Pioneering thinker - then and now:
His arrival in Ludwigshafen heralded the beginning of a truly remarkable career: Having just completed his doctorate in chemistry at the Frederick William University in Berlin (now Humboldt University), Carl Bosch joined BASF in 1899, where the 25-year-old was given a research task that would shape the rest of his life. His challenge was to find out how to synthetically combine nitrogen and hydrogen to create ammonia.
The big breakthrough came in 1913. Carl Bosch was able to take the ammonia synthesis process developed by Fritz Haber and move it from the laboratory to industrial-scale production. He thus made it possible to independently produce mineral fertilizers, of which ammonia is a basic ingredient. His achievement helped to feed millions of people worldwide. For this process, Bosch developed a new high-pressure technology using reliable plants with special reactors and new kinds of steel. Since then, the Haber-Bosch process has enabled large quantities of ammonia to be produced from atmospheric nitrogen and hydrogen – which today is mostly derived from natural gas – using an iron catalyst.
One hundred years ago, BASF built the world’s first industrial production plant for ammonia in Oppau, now part of Ludwigshafen, Germany. At the same time, Bosch was named an authorized signatory of the company – and became Chairman of the Board of Executive Directors just six years later. In 1925, he assumed the role of Chairman of the newly founded company I.G. Farben, a merger between BASF, Höchst, Bayer and other chemical companies. When Adolf Hitler seized power in Germany, Bosch was faced with a moral conflict. On the one hand, the business profited from the Nazis. On the other hand, Bosch – who had liberal leanings and vehemently rejected National Socialism – tried to persuade Hitler to save Jewish scientists from persecution, but was unsuccessful.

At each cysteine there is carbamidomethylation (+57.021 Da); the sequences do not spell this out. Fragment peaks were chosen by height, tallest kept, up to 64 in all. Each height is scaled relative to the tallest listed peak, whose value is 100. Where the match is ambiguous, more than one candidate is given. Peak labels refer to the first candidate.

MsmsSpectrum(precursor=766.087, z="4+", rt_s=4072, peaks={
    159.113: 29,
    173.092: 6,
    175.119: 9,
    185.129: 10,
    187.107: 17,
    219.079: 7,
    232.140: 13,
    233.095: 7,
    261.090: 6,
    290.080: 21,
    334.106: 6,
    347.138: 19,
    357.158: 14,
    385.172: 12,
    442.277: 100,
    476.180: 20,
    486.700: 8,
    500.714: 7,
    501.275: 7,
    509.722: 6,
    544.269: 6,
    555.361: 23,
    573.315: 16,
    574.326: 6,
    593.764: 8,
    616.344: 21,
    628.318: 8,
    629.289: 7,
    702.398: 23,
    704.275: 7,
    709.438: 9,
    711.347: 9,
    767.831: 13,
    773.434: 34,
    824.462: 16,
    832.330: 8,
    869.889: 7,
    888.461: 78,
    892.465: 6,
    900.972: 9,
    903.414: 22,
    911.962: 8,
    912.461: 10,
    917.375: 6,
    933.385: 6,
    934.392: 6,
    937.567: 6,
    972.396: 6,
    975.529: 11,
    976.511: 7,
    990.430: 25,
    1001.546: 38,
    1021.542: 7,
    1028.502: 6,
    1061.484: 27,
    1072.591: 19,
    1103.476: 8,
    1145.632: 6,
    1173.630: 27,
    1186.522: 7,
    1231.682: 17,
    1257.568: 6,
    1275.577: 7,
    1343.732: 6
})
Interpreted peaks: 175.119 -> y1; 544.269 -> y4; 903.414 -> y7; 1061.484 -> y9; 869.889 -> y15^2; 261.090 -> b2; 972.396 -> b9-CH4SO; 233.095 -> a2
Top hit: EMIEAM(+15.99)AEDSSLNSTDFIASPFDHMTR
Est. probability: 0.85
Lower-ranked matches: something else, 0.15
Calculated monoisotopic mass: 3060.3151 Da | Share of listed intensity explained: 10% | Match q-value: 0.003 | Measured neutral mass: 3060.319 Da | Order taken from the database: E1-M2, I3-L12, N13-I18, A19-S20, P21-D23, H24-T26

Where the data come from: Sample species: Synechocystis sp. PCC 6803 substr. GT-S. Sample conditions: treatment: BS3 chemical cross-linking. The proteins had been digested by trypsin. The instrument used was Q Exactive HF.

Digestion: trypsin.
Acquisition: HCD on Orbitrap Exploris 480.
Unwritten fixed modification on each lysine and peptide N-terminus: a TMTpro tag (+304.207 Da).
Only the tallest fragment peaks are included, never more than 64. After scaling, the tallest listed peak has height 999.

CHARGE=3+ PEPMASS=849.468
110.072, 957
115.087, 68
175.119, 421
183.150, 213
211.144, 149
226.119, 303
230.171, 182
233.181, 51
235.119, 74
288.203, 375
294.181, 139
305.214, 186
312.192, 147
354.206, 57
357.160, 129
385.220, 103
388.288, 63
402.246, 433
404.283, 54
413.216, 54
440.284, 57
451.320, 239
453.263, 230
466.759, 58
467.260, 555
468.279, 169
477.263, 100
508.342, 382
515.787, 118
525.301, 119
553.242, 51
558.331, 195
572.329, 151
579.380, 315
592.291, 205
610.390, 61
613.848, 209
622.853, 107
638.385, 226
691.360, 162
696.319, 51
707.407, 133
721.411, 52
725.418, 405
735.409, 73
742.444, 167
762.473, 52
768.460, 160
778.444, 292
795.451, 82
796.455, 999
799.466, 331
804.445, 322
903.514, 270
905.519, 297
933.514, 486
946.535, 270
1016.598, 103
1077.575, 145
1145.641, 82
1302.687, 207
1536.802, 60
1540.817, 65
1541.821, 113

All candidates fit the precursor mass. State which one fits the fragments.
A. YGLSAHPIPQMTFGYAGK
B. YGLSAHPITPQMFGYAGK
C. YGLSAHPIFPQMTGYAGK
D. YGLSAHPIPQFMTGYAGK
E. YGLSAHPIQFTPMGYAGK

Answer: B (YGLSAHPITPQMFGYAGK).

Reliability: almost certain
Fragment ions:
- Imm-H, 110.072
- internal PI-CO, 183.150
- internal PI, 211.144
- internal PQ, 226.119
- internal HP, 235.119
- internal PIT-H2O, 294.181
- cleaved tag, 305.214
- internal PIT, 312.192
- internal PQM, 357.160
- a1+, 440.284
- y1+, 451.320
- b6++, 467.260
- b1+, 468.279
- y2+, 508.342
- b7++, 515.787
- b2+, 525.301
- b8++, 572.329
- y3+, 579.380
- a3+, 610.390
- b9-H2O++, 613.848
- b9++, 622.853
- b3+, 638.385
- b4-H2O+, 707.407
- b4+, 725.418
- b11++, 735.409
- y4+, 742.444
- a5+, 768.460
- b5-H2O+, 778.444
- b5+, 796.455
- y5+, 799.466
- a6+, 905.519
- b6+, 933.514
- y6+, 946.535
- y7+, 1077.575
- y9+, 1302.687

Bosch subsequently retreated more and more into his private life, without quite turning his back on the industry. He found refuge in the world of science. As a child, he had collected insects which he dissected or kept in heated terrariums he constructed himself. Over his lifetime, this collection grew to include millions of beetles, butterflies and minerals. Bosch even bought an additional house to store everything. To study the stars, he had two observatories built in his garden.
The Nobel Prize he was awarded in 1931 was surely the greatest recognition of his life’s work. But this passionate observer of nature would have certainly also appreciated another honor: In 1990, 50 years after his death, an asteroid – 7414 Bosch – was named after him.
As a 12-year-old, Gerhard Ertl discovered his passion for chemistry thanks to a book called Successful chemical experiments (“Chemische Experimente, die gelingen”). But his mother eventually put a stop to his experimentation because of the “strange noises and smells” coming from his bedroom, so Ertl turned his attention to physics and started building innocuous radios instead. His passion for these two branches of science would shape the rest of his life, eventually even winning him the Nobel Prize. The physics professor was informed on his 71st birthday that he had been awarded the 2007 Nobel Prize in Chemistry for his groundbreaking findings in the field of heterogeneous catalysis.